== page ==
Some see lack of transparency, broken campaign promises after Steamboat Springs City Council vote
Steamboat Springs — The Steamboat Springs City Council’s split decision not to seek a more thorough summary of a recent internal police investigation is being met in the community with a mix of anger, disappointment, surprise and some support.
Some community members and former council members are calling the council’s decision a vote against government transparency. They think the decision also will make it more difficult for the community to move past the recent investigation that led to the departures of the city’s top police officials and city manager.
“It was disappointing,” former Councilman Jon Quinn said Thursday about the council’s 4-3 vote. “I think it’s difficult for the community to move forward without having more information about what happened here.
“It’s difficult to second-guess legal advice. But ultimately, I have to say the council works for the citizens, and unfortunately, I don’t think they lived up to their responsibility when they cast those votes against transparency.”
Quinn urged the council to reconsider.
Others, meanwhile, are backing the council’s decision.
“I don’t know that it would benefit the community to know all the details from the investigation,” former council president Loui Antonucci said. “I kind of sympathized with (the council). It’s an internal type of thing. I would assume that, based on the report, the city manager did what she thought was appropriate and made the changes that needed to be made.”
Community member John Kerst, who has served on a number of volunteer boards and committees, said he also respected the council’s decision.
Concerned about liability issues and further harming a police department in the process of healing, council members Heather Sloop, Tony Connell, Robin Crossan and Walter Magill on Tuesday voted against seeking more information about the findings of the investigation.
Council members Scott Ford, Kathi Meyer and Jason Lacy wanted the summary and felt it was necessary to provide more information about the probe to the public as a means of closure.
The minority of council members also wanted more information so they could better weigh the changes being implemented by new Police Chief Cory Christensen.
Council members themselves have not seen many of the reports that detail the findings of the investigation.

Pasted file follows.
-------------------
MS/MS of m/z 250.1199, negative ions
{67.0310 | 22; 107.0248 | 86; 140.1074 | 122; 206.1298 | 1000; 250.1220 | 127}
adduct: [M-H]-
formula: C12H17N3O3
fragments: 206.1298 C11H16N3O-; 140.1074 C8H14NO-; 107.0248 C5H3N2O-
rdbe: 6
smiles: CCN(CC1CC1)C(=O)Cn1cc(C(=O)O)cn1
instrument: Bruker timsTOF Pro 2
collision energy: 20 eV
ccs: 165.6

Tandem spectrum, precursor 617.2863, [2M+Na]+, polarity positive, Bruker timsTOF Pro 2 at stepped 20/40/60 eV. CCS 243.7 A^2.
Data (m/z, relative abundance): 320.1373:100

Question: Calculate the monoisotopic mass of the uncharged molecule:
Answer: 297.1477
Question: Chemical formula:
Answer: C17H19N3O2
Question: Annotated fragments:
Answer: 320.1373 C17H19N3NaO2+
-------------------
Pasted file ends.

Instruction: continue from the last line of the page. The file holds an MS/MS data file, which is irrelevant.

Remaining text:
Interim Police Chief Jerry DeLong denied an open records request from Steamboat Today seeking the reports that have not been released.
Steamboat Today on Wednesday submitted an open records request seeking an accounting of all taxpayer dollars spent on the investigation.
The council’s decision not to seek more information came immediately after it met for an hour behind closed doors with city attorney Tony Lettunich and a Denver attorney who works for the city’s insurance company.
Council members said the attorneys advised against releasing more of a summary due to the potential liability issues such a release could create.
Former council President Kathy Connell was disappointed by City Council’s decision.
“It reminds me of calling for an audit and then refusing to release the findings of an audit,” Connell said.
Connell agreed with the three council members who felt the city could release a summary of the investigation without compromising the confidentiality that was promised to witnesses during the probe.
“There’s nothing like transparency, and they certainly could have made a decision somewhere in between,” she said.
Hoping for fresh start
Steamboat resident Ed Miklus, who served as a school superintendent in New Jersey, said the council “damaged its integrity” following Tuesday’s vote.
“I think most of us were expecting a fresh start of new transparency with this council, and that certainly did not come to pass last night with that 4-3 vote,” Miklus said. “There needed to be more transparency. The first rule of problem solving is you have to identify the problem, and if you don’t identify the problem, how are you going to solve the problem?”
Because taxpayers paid for the investigation and the report, he said, they should have more access to the findings.
Miklus added he felt council members Crossan and Sloop, who campaigned on promises of bringing more openness and transparency to the council, “reneged” on their campaign promises by voting against seeking a more thorough summary of the investigation.
“I think the public needs to bring pressure to bear on the four council people who voted against transparency to reconsider their vote and for the new members to live up to their campaign promises of having a transparent government where people can trust them,” he said.
Crossan said Thursday that, while she said during her council campaign that she wanted as much information about the report released as legally possible, she decided not to seek a more thorough summary due to fears such a release could violate confidentiality promised to witnesses.
“During the campaign, I had people say to me, ‘I have a friend, I have a spouse; my daughter, my son work for the police department, and if you were to release that information, they might not be able to work there anymore, and they might lose their friends,” Crossan said.
She said she has seen mixed reactions from community members in the wake of Tuesday’s vote.
“I’ve had people come up to me and ask me why I voted the way I did, and I’ve had people tell me they were surprised the vote went that way,” Crossan said. “And I’ve had people say ‘its time to move on.’”
What do you think of council’s decision? Leave a comment below.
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